The name Karen Dalton isn’t as well-known as her contemporary folk music troubadours like Joan Baez and Judy Collins, or even friends and collaborators like Fred Neil and Tim Hardin. Even though another folkie—a guy named Bob Dylan—said of her in his autobiography Chronicles Vol. 1 during his early days in Greenwich Village, “My favorite singer in the place was Karen Dalton. Karen had a voice like Billie Holiday and played the guitar like Jimmy Reed.”
But among deep divers of the genre, her brief career was both impactful and stunning. Even as new generations discover the woman with an otherworldly, ghostly voice often accompanied by just her guitar or banjo singing blues and folk standards, old Appalachian songs, Olde Scottish/English tunes, Civil War and murder ballads and tunes by her friends.
Dalton’s music and interest in her life has seen a sharp rise in recent years. First with the heartrending (and often heartbreaking) release of last year’s feature documentary Karen Dalton: In My Own Time. Then last month’s reissue of her second album of the same name with bonus material.
Now comes Shuckin’ Sugar (Delmore Recording Society). It features 12 tracks—seven of Karen solo and five as duets with music partner and then-husband Richard Tucker—recorded at 1963 gigs at the Boulder, Colorado club the Attic (save one from the next year at an event for the Congress of Racial Equality). A vinyl 2022 Record Store Day exclusive is limited to 3,500 copies, and CD and digital versions will be available soon.
It's not music that Tucker ever thought had even been recorded, much less discovered, and then able to be released nearly 60 years later.
“I was pretty excited when Mark [Linn, Delmore Founder and Producer] sent me the tapes. I didn’t think I’d ever hear those duets again! They were sort of part of legend,” the now 81-year-old Tucker says today from his home in Bellingham, Washington on (appropriately) Record Store Day.
Songs on Shuckin’ Sugar include “Trouble in Mind,” “If You’re a Viper,” “Blues Jumped the Rabbit,” “Lonesome Valley,” “In the Pines,” “Shuckin’ Sugar Blues” and perhaps Dalton’s signature song, “Katie Cruel.”
“I didn’t even remember what they sounded like, to tell you the truth,” Tucker continues. “And her voice to me is strong. She’s younger here than on her commercial albums years later. There’s a freshness to it. I think she was even a little better [vocally]. I’ve even got this twangy thing on my voice on those songs.”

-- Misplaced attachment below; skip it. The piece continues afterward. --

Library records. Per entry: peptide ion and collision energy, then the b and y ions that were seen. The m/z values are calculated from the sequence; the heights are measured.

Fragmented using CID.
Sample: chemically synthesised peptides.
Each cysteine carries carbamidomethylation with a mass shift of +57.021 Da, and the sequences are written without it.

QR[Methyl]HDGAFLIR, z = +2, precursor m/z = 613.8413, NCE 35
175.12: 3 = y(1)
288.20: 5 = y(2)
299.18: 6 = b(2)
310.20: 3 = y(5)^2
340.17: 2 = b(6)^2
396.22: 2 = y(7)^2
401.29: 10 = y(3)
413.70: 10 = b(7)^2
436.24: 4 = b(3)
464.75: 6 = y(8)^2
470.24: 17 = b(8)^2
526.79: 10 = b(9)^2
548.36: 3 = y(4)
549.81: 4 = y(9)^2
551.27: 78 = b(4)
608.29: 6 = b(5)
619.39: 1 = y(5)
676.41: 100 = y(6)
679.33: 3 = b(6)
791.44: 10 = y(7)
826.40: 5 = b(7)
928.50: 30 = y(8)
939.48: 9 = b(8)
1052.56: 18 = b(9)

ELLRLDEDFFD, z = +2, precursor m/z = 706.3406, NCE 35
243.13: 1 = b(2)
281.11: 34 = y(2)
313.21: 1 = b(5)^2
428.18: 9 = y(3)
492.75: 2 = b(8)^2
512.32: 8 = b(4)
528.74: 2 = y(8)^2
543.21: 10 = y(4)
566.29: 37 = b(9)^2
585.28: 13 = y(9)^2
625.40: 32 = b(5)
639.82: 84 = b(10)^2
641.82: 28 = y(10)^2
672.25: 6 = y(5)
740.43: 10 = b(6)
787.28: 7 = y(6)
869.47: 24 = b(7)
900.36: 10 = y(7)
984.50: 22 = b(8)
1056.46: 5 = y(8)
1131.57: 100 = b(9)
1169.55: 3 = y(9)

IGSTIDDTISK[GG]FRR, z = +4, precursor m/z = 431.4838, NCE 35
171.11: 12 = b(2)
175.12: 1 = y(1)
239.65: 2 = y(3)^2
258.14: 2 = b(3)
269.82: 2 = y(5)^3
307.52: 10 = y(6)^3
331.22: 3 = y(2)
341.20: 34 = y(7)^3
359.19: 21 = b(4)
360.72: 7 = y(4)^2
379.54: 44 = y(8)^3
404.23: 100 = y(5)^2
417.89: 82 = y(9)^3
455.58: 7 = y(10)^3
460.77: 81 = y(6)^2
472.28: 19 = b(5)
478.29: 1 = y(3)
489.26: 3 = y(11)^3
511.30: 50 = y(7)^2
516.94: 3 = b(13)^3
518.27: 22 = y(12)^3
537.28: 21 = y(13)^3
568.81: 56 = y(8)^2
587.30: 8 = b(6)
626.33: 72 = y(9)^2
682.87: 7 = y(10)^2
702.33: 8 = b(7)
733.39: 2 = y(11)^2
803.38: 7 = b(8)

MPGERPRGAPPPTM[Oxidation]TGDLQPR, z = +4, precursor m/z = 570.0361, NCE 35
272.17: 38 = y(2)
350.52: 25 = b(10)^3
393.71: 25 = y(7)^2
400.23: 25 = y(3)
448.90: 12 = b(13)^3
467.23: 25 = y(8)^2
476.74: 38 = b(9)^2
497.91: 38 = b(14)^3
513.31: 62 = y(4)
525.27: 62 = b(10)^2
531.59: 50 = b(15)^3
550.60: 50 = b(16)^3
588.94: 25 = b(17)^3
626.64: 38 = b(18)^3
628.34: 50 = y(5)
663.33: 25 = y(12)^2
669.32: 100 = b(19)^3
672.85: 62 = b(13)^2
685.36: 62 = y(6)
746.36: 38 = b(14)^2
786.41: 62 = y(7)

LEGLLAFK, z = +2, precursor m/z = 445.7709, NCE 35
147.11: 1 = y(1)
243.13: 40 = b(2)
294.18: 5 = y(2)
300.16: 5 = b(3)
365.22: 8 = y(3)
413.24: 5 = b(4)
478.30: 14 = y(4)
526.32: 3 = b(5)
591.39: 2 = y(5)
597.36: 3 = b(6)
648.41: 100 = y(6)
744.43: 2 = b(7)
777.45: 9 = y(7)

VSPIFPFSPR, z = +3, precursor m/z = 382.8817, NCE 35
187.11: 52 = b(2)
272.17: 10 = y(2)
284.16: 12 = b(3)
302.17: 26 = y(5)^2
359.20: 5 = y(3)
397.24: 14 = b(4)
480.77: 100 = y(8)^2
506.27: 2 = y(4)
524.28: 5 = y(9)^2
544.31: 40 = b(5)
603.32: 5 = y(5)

The recent reevaluation and appreciation of Karen Dalton’s music is something that Tucker is especially excited about. Surprisingly, Dalton wrote a lot of poems but no real songs of her own, preferring to put her arrangement on traditional tunes. One song not on this record but featured in the documentary and a Dalton career highlight is one Tucker wrote, “Are You Leaving for the Country.”
Photo by Kai Mort Shuman/Courtesy Mark Linn & Jan McClain
“It’s kind of weird,” Tucker says. “I’d say even five years ago, you mention ‘Karen Dalton’ is to someone and they’d say ‘Huh?’ But these are people who also don’t know who Fred Neil or Tim Hardin are,” Tucker offers. “But now, it’s much different.”
Tucker recalls about a year ago he went into his local record store, Everyday Music, and came across one of Dalton’s records with a picture of him on the back. He brought it up to the desk and pointed himself out, and the clerk and another employee “went ape” when they realized who he was.
As for his song, Tucker says he was disappointed that in the doc In My Own Time (which is actually the second produced on Dalton after A Bright Light: Karen and the Process). While watching it with subtitles, he realized several the lyric transcriptions were inaccurate, possibly due to a miscommunication between a Dalton on tape and a computer translator.
“I wrote all the songs I did in about a year, and never wrote again,” he continues. “It was maybe a year after we had broken up I saw her and sang it for her and she liked it. I never wrote it down or taught it to her. And then it came out on [the record] In My Own Time. She changed a chord and a bridge and left out the third verse completely, but I’m glad my song is on there.”